Central venous catheterization in children is technically more difficult and risky than adults. Each region to be selected for catheterization has its own advantages and disadvantages. Subclavian and internal jugular veins carry a lower risk of infection and thrombosis in prolonged use, while the femoral region is safer in terms of mechanical complications. In addition, the risk of pneumothorax is higher in subclavian vein catheterization, and bleeding control is more difficult. In the literature, the rates of mechanical complications have been reported to range between 0.3 and 25.5%, and success in catheterizations performed considering anatomical landmarks depends on the expected position, patency, and normal calibration of the vessel (Karapinar and Cura 2007; Citak et al. 2002; Anil et al. 2011; Bannon et al. 2011; Lieberman et al. 2004; Cruzeiro et al. 2006; Tercan et al. 2008; Rey et al. 2009).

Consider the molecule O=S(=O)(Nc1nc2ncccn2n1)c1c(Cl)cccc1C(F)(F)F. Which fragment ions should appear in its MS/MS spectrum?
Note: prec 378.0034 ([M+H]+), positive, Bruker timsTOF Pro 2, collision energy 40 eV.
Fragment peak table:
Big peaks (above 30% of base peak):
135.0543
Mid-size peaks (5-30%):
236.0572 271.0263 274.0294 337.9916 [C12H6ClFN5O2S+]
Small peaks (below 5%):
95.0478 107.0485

Trieschmann et al. (2007) reported their overall complication rate as around 4%. They reported that serious problems were pneumothorax and hemothorax and that misplacement was the most common problem with migration of the catheter into the contralateral subclavian vein or one of the jugular veins. They also found that this problem seems more common when the catheter is inserted from the right side. In our study, the overall mechanical complication rate was found to be 9.4%. Although the risk of pneumothorax was higher when the subclavian vein was used, no difference was found between anatomical regions in terms of complications. Catheter malposition was not studied, since the location of most catheters could not be confirmed with intraoperative fluoroscopy, intracardiac electrocardiography, and ultrasonography.